Carnavon Cougar Destroyed

A cougar that has been hanging out in Port Hardy has been destroyed.

A cougar that has been hanging out in Port Hardy has been destroyed.

Officers were called in Friday morning after a teacher making his was along a path to Eagle View Elementary School in Port Hardy looked back to see he was being followed by a housecat, being followed by a cougar.

“We brought the hounds out from (Port) McNeill and cleared all the brush by the school, all the trails that go in behind up towards the high school and the residential area beside (it),” said Conservation Office Bryce Cassavant.

Cassavant and a houndsman came to Port Hardy Saturday and were approached by a woman who said her dog had been chased by a cougar.

“We tracked it for a few hours and found it up in a tree,” Cassavant said.

The cougar was determined to be a young male, three to four years of age, that weighed in at 110 pounds. The animal’s face and inside of its mouth were full of claw marks, some fresh, an indication

it had been eating house cats. Cassavant said it was the same cougar that was captured on video. Conservation had been trying to catch the problem cougar.

“I had a live trap out since April 12,” Cassavant said, adding it can take time for a cougar to take the bait.

“We trapped one in Quatsino. That trap was out for two weeks before he went in,” he said.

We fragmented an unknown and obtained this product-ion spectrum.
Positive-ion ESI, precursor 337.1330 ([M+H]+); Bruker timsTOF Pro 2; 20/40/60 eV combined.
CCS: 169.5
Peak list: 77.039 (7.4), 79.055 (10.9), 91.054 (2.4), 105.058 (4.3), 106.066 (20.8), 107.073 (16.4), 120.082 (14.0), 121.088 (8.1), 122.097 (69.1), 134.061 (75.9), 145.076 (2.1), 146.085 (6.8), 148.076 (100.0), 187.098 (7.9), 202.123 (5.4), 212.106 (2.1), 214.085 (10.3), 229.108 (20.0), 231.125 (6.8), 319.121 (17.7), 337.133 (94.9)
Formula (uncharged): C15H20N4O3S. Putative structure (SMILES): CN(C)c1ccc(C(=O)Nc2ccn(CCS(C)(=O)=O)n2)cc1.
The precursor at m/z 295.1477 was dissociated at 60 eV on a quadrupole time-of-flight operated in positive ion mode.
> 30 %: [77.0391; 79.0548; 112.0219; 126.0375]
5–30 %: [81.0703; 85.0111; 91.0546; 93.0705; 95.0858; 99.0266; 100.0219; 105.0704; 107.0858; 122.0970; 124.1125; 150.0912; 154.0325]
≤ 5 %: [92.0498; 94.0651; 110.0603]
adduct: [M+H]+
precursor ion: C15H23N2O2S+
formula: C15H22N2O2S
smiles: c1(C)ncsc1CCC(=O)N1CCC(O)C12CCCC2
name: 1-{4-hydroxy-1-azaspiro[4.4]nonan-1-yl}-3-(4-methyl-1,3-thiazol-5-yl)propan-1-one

“That one was destroyed because it had pre- dated on livestock and was posing a risk to the children in the area. I had trail cameras set up and it was hunting in people’s yard, showing up at 9 o’clock consistently.”

Cassavant said that if cougars have moved off natural prey and are not exhibiting fear of humans, they are not candidates for relocation.

There are reports of a mother and two kittens in the area, and Cassavant will continue to monitor their activities.

“I’m not going to run around and shoot every- thing just because someone saw it,” he said.

Cassavant says there needs to be a balanced approach to managing wildlife concerns.

This means timely and accurate reporting and managing the public fear that is being created on social media often through incorrect messaging,and false information being posted. Anyone who spots a cougar in a situation that could cause a conflict please call 1-877-952-7277. Sightings may also be reported on line at www.env.gov.bc.ca/cos. If you see a cougar, stay calm and keep the cougar in view. Pick up children immediately – children frighten easily, the noise and move- ments they make could provoke an attack. Back away slowly, ensuring that the animal has a clear avenue of escape. Make yourself look as large as possible. Keep the cougar in front of you at all times. Never run or turn your back on a cougar. If a cougar shows interest or follows you, respond aggressively. If a cougar attacks, fight back. Convince the cougar you are a threat and not prey. Use anything you can as a weapon. Focus your attack on the cougar’s face and eyes.

 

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